Ross getting another MRI, Strasburg pleased with rehab start

Though Stephen Strasburg emerged from his first minor league rehab start encouraged about the way his arm felt and is ready to continue progressing toward his return to the Nationals rotation, Joe Ross did not enjoy the same outcome after experiencing tightness in his surgically repaired elbow during his outing.

Both Strasburg and Ross were scheduled to throw four innings or 60 pitches in their first competitive game appearances of the season. Strasburg reached his pitch limit after only 2 2/3 innings. Ross never got there, getting pulled after his elbow tightened up during the third inning, with his pitch total reaching only 31.

Both pitchers were back at Nationals Park today, and Ross was headed to get an MRI on his elbow, with manager Davey Martinez admitting concern given the right-hander’s injury history. Ross had Tommy John surgery in 2017, then missed the second half of the 2021 season when a partial tear of the ulnar collateral ligament was discovered, then had arthroscopic surgery in March to remove a bone spur in the elbow.

“It’s a concern, because it’s his elbow again,” Martinez said. “But I don’t want to jump to any conclusions until we get the MRI back.”

Martinez said Ross showed no signs of trouble during his first two innings at Double-A Harrisburg, with his fastball topping out at 95 mph. But there was a drop in velocity during the third inning, and after he returned to the dugout he told the coaching staff his elbow was tight, at which point the decision was made not to send him back to the mound for another inning.

“I think they saw his velo drop a little bit, and I think he might have said something to them,” Martinez said. “I don’t know the whole story about it, but what we do know he is he was sore. He came back here last night. The doctor looked at him, and then they want to get an MRI to see what’s going on.”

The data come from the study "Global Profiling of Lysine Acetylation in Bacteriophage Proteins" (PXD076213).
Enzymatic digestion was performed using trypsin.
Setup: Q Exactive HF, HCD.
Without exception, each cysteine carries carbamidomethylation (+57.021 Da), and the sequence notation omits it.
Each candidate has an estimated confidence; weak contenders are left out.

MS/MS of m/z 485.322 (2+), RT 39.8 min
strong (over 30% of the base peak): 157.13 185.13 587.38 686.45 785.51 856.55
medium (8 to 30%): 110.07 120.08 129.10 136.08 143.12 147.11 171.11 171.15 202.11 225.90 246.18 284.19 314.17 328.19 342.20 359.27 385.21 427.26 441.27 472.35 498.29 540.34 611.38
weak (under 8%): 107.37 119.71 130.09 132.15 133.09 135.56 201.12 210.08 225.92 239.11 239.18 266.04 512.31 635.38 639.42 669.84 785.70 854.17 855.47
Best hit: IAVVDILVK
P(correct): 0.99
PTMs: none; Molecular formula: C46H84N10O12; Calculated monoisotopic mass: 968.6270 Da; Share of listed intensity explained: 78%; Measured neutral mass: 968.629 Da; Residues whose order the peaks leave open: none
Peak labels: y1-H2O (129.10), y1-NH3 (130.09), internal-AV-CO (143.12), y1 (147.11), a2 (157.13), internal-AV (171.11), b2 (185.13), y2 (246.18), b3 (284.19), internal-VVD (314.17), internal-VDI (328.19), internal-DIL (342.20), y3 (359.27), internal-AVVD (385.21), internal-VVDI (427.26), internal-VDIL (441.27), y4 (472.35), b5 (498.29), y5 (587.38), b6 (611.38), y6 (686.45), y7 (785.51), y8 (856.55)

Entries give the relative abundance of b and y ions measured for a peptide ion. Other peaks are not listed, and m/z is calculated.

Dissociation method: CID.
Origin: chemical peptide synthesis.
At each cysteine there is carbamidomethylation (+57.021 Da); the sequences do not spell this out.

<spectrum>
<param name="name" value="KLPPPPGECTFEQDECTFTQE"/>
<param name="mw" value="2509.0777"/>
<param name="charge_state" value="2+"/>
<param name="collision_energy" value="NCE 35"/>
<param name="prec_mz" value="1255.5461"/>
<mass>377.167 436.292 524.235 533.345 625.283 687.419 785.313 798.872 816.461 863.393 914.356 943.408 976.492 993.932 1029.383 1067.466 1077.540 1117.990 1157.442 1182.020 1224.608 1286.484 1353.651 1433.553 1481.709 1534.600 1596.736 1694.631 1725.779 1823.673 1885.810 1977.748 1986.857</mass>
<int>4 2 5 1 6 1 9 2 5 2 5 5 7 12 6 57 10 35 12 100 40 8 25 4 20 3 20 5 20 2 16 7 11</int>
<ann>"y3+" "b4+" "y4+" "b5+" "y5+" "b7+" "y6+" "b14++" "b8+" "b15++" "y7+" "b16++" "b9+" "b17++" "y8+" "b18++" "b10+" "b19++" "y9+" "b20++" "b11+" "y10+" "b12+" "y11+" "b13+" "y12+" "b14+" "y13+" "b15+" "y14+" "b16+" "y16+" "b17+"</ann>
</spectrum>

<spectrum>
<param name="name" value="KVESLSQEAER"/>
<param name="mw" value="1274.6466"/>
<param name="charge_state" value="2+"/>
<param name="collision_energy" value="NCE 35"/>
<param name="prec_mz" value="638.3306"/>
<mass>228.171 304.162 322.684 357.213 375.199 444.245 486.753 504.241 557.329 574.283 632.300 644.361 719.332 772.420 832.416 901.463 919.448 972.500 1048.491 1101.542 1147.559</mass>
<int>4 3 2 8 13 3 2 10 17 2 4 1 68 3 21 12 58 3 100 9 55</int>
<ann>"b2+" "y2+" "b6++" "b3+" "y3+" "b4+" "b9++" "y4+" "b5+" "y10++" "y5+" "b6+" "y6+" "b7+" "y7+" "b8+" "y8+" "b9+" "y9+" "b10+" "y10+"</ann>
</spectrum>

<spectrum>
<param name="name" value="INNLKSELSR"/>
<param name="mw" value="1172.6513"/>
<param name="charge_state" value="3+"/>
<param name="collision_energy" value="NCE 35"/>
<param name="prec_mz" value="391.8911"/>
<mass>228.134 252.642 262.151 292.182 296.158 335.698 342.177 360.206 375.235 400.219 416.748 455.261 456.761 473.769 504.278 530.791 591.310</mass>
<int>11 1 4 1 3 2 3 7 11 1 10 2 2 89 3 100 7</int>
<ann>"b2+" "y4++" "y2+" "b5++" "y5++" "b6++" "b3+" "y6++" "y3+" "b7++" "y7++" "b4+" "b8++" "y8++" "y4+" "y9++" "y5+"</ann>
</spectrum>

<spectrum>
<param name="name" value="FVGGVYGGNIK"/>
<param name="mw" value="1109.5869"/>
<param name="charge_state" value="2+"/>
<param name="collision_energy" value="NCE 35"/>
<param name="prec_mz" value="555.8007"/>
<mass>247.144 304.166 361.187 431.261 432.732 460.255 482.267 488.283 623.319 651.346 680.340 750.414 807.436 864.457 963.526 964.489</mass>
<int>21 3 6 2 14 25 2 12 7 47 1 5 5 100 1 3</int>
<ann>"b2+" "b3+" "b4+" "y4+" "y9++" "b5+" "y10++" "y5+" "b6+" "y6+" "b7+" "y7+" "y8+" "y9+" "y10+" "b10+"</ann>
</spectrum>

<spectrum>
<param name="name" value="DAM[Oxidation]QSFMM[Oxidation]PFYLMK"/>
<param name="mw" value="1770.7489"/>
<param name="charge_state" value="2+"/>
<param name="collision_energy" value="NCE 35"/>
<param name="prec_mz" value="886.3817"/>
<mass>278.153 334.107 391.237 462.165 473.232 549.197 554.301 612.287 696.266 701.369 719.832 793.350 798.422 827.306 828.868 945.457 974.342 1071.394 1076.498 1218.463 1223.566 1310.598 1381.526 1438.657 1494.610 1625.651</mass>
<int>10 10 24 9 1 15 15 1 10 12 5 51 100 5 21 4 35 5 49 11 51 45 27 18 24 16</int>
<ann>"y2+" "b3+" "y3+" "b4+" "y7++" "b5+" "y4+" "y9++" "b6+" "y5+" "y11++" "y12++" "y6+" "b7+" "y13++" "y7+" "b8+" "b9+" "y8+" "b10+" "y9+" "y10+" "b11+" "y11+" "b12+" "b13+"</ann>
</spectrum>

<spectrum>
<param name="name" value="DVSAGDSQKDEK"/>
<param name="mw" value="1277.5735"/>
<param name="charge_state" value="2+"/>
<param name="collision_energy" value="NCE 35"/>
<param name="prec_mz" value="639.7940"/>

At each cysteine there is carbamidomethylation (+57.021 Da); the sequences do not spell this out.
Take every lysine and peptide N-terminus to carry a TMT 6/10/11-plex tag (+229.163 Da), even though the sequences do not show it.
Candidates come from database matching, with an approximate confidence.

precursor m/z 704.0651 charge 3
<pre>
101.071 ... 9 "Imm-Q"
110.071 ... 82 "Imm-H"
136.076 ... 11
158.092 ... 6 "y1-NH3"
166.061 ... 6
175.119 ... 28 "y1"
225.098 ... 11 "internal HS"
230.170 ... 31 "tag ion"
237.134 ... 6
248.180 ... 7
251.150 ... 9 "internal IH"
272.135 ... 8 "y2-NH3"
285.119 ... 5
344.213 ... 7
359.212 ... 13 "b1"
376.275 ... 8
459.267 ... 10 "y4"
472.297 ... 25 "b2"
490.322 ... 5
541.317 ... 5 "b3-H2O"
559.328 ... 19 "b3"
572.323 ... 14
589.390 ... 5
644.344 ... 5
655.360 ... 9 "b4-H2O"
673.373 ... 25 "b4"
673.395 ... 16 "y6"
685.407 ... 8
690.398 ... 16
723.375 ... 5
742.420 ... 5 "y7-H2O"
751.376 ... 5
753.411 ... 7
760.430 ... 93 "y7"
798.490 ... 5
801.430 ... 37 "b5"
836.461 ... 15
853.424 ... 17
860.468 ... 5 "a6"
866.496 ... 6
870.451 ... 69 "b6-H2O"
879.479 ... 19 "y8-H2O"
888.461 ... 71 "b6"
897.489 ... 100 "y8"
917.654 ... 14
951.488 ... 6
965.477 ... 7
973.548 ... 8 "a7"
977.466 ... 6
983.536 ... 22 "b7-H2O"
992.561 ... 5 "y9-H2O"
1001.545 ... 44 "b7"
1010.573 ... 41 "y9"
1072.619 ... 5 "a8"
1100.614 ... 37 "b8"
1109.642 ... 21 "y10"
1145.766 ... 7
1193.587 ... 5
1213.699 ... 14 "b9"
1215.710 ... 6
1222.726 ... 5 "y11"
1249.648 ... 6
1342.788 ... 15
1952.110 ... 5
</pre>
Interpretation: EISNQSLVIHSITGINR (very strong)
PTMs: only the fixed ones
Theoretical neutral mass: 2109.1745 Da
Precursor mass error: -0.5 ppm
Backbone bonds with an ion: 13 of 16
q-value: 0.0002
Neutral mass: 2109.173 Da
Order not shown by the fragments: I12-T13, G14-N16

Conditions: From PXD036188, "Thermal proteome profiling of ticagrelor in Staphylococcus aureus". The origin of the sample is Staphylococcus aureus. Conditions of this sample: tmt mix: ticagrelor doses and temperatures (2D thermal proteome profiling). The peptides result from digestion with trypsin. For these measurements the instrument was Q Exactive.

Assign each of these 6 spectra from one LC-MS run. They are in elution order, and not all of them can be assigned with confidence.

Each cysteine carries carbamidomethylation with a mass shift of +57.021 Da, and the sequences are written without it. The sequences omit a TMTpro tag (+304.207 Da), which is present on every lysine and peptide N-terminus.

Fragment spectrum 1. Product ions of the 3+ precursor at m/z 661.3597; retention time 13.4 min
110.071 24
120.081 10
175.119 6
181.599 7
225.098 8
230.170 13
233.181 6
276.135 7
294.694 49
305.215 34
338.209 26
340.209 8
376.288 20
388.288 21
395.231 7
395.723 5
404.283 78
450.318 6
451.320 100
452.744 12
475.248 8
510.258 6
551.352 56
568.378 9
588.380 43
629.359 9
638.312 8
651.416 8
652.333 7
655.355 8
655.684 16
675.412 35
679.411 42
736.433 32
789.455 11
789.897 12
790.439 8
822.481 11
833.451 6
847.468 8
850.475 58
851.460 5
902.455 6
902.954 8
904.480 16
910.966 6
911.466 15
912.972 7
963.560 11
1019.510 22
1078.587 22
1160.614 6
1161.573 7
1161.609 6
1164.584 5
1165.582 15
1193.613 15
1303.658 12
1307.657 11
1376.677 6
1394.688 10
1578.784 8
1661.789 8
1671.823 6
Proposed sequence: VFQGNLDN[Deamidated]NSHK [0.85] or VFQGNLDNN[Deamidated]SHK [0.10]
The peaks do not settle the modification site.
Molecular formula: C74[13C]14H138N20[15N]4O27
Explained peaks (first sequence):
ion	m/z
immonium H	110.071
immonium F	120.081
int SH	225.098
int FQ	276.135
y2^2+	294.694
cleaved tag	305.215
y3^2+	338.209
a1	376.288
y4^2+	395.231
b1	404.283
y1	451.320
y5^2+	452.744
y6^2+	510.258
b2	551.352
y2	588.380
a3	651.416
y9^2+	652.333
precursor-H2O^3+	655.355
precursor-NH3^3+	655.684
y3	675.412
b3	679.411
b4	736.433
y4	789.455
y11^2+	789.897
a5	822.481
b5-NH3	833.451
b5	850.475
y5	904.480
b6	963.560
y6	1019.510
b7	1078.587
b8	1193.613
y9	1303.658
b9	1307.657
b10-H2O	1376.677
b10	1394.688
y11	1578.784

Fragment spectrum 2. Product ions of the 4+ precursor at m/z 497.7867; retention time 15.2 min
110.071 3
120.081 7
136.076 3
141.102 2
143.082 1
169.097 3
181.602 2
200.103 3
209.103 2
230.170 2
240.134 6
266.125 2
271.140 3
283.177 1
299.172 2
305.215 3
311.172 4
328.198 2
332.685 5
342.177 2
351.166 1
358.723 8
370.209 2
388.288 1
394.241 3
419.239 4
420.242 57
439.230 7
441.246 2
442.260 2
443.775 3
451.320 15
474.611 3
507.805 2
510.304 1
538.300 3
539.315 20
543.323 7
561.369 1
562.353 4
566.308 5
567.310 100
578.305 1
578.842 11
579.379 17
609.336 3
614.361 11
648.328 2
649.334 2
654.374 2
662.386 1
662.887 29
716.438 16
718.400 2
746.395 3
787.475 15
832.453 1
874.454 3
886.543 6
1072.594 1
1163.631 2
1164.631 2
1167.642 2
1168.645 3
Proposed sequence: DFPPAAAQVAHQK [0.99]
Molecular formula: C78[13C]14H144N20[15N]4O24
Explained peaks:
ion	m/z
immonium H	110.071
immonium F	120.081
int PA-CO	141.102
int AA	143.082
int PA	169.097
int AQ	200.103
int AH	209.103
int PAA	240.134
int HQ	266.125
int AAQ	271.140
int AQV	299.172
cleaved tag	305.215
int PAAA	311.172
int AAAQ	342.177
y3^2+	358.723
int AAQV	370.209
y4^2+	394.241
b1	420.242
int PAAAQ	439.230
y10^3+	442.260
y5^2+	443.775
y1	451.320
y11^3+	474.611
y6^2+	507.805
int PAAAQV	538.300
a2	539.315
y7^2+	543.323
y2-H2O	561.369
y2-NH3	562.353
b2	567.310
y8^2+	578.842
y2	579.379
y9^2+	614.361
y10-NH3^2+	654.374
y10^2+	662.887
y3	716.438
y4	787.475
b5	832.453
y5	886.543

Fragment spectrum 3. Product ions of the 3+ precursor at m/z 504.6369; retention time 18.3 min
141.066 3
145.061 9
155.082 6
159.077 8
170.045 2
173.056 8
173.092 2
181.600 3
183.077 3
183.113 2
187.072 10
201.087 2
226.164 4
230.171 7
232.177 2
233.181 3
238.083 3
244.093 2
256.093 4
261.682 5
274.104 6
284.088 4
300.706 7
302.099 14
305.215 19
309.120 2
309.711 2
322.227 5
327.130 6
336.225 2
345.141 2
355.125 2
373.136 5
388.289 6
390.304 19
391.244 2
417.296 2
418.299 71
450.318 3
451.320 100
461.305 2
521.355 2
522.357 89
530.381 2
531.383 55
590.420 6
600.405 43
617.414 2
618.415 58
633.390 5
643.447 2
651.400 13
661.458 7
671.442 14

The news was far more encouraging for Strasburg, even if the actual results during his game with Single-A Fredericksburg (three runs on three hits, four walks, three strikeouts and two wild pitches in 2 2/3 innings) weren’t impressive. The 33-year-old was most pleased by how he felt physically during the start and how he felt the day after.

“It’s normal soreness today, which is good,” he said in the Nationals clubhouse prior to today’s series finale against the Dodgers. “I feel like once I get to that point where I’m sore after an outing, that usually seems to build better and better after that. So it’s been a long time coming.”

Strasburg hadn’t pitched in a competitive game since June 1, 2021, the last of his five starts last season before learning he needed surgery for thoracic outlet syndrome. He made only two starts during the abbreviated 2020 season before having surgery for carpal tunnel syndrome.

Strasburg, whose fastball Tuesday topped out at 94 mph, will remain on a standard five-day schedule, with his next start potentially coming Sunday for Fredericksburg and his workload possibly increased to five innings or 75 pitches. He says his priority at this point is both building up his arm as he would in spring training but also refining his pitches to the point he can start expecting positive results.

“Ultimately, that just comes with reps, and the more times you go out there the better it gets,” he said. “It was good last night, because I finally started to see more of my stuff come back. Now it’s like: Rein it in a little better and go from there.”

Strasburg isn’t putting any firm timetable on his season debut. The earliest it appears he could pitch for the Nationals would be June 8, but the club may decide he needs more time to get himself fully ready. Pitchers are allowed up to 30 days on a minor league rehab assignment.

“I’m not the one making the call when I’m pitching up here again, but I feel good today and I’m going to continue working on what I need to work on,” he said. “They talk about focusing on the process. That never changes as a pitcher, no matter if you’re healthy from day one or coming back like I am. You just have to keep looking big picture and getting better every day.”

* The Nationals, as is the case with all major league clubs, will again hold a moment of silence before today's and Thursday’s games in honor of the victims of Tuesday’s elementary school shooting in Uvalde, Texas. They also will continue to fly their ballpark flags at half-staff through Sunday.

Asked today if he had thoughts he wanted to share about the shooting, Martinez immediately turned emotional and had to fight back tears.

“Honestly, it’s freaking awful. It really is,” the manager said. “I didn’t want to talk about because, you know ... my condolences to the families, those poor kids. It’s not right. It really isn’t. Something needs to change.”

Asked what needs to change, Martinez replied: “I mean, obviously, the gun control. We need to do something in this country before it gets any worse. It’s not good.”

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